North Korea Fires Short-Range Missiles In Latest Provocation
North Korea fired two short-range missiles into the sea on Thursday, complicating efforts to resume stalled nuclear talks with Washington and signalling its anger over planned US-South Korea joint military exercises.
It was Pyongyang’s first missile test since an impromptu meeting between US President Donald Trump and North Korean leader Kim Jong Un last month that produced an agreement to resume a working-level denuclearisation dialogue.
But those talks have yet to begin and North Korea warned recently they could be derailed by Washington and Seoul’s refusal to scrap military exercises scheduled for next month.
South Korea’s Joint Chiefs of Staff (JCS) said the two missiles were launched just after dawn from Wonsan on the east coast.
Earlier in the day, a JCS official in Seoul said one of the two weapons flew more than 430 kilometres (270 miles), while the other travelled 690 kilometres and appeared to be a “new type of missile”.
But in the evening Seoul’s National Security Office (NSC) of the presidential Blue House said both of the two missiles are “analysed” to be “new type of short-range ballistic missiles”.
“We urge the North to stop actions that do not help ease military tensions,” said Choi Hyun-soo, a defence ministry spokeswoman for South Korea, while the NSC said it expressed “strong concern”.
Washington called for an end to unspecified “provocations.”
“We want to have diplomatic engagement with NorthKorea, and we continue to urge the North Koreans to resolve all the things that the president and Chairman Kim have talked about through diplomacy,” said US State Department spokeswoman Morgan Ortagus.
“We urge no more provocations, and that all parties should abide by their obligations under (United Nations Security Council) resolutions,” Ortagus said.
Ortagus, however, refused to say if she considered the missile tests “provocations.”
Japan’s defence minister called the launches “extremely regrettable” but stressed that the missiles had fallen short of his country’s exclusive economic zone.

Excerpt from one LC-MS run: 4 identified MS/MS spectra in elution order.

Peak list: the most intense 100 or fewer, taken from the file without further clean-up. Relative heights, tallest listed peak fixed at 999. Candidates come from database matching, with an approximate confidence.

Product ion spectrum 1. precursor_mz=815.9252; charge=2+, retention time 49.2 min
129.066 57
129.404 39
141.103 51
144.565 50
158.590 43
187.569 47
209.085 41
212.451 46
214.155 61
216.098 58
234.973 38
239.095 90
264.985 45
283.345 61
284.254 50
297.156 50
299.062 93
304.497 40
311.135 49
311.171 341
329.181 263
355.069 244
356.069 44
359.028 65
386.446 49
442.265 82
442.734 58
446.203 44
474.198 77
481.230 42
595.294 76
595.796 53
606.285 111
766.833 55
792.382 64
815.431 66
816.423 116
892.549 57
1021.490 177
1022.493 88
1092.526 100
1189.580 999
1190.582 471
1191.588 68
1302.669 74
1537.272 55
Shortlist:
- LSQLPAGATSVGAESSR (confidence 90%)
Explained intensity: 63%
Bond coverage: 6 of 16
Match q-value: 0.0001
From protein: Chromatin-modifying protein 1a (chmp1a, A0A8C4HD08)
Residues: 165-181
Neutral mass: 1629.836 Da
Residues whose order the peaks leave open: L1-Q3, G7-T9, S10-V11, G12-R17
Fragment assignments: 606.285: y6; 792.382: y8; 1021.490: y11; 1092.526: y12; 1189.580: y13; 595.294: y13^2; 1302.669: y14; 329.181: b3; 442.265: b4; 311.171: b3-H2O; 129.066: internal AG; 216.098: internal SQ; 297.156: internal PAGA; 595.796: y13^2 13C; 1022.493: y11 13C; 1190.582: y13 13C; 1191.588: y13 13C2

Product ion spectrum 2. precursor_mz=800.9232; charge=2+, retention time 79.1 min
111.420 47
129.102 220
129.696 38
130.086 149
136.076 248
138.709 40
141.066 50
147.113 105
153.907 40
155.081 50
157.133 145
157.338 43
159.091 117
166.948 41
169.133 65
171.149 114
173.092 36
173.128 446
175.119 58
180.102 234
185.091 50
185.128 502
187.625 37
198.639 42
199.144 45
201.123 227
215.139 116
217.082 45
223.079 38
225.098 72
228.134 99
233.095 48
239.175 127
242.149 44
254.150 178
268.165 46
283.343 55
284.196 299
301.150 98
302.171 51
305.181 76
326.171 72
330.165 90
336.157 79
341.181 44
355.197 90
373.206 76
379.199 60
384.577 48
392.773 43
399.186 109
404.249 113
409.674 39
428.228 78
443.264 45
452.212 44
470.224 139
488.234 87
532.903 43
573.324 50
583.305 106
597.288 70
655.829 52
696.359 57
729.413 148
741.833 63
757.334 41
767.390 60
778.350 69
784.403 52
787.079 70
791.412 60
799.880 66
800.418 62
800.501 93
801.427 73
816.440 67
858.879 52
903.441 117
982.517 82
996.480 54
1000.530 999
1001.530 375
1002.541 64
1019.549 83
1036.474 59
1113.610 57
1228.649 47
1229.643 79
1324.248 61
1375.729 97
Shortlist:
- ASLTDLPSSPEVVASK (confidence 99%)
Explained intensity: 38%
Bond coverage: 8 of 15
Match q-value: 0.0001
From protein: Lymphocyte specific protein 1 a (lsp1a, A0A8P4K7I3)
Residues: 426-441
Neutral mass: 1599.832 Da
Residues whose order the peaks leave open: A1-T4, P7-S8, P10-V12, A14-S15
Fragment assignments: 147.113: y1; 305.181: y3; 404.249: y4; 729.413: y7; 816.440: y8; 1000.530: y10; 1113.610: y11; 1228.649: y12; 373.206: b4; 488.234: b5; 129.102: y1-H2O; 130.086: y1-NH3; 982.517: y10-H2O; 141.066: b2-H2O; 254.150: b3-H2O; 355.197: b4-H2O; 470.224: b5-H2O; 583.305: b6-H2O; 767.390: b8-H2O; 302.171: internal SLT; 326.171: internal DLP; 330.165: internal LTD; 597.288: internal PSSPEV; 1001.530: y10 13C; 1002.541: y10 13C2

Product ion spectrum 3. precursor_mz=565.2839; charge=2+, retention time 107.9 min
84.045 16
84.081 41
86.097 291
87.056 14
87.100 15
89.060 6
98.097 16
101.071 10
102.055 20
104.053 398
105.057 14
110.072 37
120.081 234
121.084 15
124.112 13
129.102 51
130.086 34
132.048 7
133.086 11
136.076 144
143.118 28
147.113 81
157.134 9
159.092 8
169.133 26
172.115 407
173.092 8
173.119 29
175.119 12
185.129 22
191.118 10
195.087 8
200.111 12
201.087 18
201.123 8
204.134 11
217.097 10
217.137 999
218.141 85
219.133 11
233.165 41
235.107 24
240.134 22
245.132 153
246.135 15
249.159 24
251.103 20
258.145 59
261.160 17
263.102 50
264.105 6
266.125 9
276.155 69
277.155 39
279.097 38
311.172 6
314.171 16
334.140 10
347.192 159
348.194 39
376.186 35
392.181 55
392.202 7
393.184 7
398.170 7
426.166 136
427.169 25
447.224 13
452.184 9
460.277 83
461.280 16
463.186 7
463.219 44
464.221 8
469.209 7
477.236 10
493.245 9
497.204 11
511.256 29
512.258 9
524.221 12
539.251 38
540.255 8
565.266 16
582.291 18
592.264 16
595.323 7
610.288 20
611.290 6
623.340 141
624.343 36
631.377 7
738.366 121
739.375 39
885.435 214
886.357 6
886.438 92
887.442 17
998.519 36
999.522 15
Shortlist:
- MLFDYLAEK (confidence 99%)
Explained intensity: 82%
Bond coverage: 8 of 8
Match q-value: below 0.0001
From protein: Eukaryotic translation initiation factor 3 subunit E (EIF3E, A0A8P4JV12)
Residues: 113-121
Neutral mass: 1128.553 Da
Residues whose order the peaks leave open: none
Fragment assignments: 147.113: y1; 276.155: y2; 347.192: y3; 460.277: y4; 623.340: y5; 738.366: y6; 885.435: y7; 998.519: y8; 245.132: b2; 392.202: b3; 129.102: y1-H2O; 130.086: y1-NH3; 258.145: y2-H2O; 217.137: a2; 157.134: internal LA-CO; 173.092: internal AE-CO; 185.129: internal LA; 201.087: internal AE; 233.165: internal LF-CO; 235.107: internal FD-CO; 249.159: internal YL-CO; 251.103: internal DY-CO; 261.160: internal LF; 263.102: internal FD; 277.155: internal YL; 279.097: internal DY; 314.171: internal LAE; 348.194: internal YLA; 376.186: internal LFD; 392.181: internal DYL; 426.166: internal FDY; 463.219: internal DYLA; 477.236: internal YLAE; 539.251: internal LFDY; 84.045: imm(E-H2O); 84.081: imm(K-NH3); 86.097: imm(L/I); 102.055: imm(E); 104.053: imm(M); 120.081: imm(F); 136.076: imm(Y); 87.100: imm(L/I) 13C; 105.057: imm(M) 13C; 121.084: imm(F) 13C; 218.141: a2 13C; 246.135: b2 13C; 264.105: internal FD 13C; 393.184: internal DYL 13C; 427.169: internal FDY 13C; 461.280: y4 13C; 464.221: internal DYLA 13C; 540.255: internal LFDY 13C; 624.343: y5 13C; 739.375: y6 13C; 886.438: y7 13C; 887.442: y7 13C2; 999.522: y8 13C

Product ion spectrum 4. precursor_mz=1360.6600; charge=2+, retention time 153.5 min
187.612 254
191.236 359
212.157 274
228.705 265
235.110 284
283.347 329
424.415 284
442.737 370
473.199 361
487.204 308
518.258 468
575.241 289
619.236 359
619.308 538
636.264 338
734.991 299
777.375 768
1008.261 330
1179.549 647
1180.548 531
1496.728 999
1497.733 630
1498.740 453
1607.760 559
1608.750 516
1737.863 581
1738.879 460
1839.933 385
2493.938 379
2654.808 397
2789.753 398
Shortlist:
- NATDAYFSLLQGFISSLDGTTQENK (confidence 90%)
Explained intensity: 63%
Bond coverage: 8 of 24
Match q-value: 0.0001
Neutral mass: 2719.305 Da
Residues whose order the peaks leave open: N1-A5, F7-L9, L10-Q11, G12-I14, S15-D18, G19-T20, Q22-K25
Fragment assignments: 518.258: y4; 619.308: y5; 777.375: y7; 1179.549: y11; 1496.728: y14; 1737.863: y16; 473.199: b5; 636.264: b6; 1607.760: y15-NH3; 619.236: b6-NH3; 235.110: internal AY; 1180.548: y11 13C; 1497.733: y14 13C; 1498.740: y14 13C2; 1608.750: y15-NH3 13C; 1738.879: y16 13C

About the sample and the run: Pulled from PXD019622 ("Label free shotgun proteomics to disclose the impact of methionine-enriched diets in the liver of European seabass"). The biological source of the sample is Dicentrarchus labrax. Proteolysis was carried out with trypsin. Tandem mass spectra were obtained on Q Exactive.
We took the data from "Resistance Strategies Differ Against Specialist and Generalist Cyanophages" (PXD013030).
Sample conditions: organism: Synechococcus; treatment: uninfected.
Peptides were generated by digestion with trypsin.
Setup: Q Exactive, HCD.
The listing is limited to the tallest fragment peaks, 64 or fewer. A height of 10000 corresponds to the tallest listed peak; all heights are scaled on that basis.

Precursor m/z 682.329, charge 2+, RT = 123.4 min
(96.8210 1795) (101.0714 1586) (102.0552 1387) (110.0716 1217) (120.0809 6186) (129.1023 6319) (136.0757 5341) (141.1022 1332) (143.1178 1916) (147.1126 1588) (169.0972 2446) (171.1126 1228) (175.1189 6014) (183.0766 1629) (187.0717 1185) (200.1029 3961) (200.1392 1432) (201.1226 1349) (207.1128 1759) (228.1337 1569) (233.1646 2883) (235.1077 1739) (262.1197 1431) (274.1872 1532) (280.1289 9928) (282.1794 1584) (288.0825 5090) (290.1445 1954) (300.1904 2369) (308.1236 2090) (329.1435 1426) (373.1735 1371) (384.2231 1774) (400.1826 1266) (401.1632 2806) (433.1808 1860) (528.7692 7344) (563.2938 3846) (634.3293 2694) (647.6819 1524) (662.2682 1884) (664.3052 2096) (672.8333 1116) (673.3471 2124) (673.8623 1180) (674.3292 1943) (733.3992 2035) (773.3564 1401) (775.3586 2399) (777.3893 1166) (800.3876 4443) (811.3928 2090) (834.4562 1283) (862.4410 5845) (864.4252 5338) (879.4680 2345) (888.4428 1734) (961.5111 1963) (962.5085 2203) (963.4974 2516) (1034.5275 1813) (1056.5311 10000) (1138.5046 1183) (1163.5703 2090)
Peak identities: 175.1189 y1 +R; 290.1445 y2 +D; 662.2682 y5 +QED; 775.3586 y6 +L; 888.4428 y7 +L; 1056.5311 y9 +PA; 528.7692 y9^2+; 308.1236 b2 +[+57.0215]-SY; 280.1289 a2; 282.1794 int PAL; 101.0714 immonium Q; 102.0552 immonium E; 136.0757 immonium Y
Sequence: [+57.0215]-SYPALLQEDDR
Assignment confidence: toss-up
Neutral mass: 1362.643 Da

Pyongyang carried out similar short-range launches in May, which Trump dismissed at the time as “very standard stuff” that would have no impact on his relationship with Kim.
The two leaders went on to hold an unscheduled meeting June 30 in the Demilitarized Zone that divides the two Koreas, where they agreed to pick up a nuclear dialogue that stalled after the collapse of the second Trump-Kim summit in February.
US Secretary of State Mike Pompeo said the working-level disarmament talks would probably start in mid-July, but last week Pyongyang said they had been jeopardised by the scheduled joint military drills.
Condemning the exercises as “blatant pressure”, Pyongyang even hinted it could reconsider its moratorium on nuclear and long-range missile testing.
Thursday’s launches came a day after Trump’s National Security Advisor John Bolton — an arch-hawk regularly vilified by North Korean state media — held talks with senior South Korean officials in Seoul.
The latest missile tests were a “strong message” that should be seen as “part of Pyongyang’s protest” against the military drills, said Cheong Seong-chang, an analyst at the Sejong Institute.
There are close to 30,000 US troops stationed in South Korea, and their annual manoeuvres with South Korean soldiers have always infuriated Pyongyang.
Other analysts said opposition to the drills was merely a pretext for Pyongyang to pursue its weapons ambitions.
“I think today’s launches are part of a larger plan for North Korea’s advanced missile programme, rather than its protest against the upcoming military drill,” said Hong Min, a senior researcher at the South’s state-run Korea Institute for National Unification.
North Korean state media published pictures this week of Kim inspecting a new submarine, fuelling concerns that Pyongyang was pushing ahead with a submarine-launched ballistic missile (SLBM) programme.
“The current bargain is: don’t test nuclear warheads or long range missiles and the United States won’t object or seriously try to stop it,” tweeted Adam Mount of the Federation of American Scientists.
At their first summit in Singapore in June 2018, Trump and Kim adopted a vaguely worded statement on “complete denuclearisation of the Korean peninsula”.
But the failure to reach an agreement over relief from US sanctions, and what the North was willing to give in return, led to the collapse of their next summit in Hanoi.
Trump insists that his personal relationship with Kim is strong enough to keep a dialogue with North Korea on track despite provocations like short-range missile launches.
Asked on Tuesday whether any meetings were scheduled, Trump said: “No, we just have a very good relationship. And probably they would like to meet and we’ll see what happens.”
“There was a little correspondence recently, very positive correspondence with North Korea.”
He said there had been “no nuclear testing, there’s no missile testing, there’s no nothing.”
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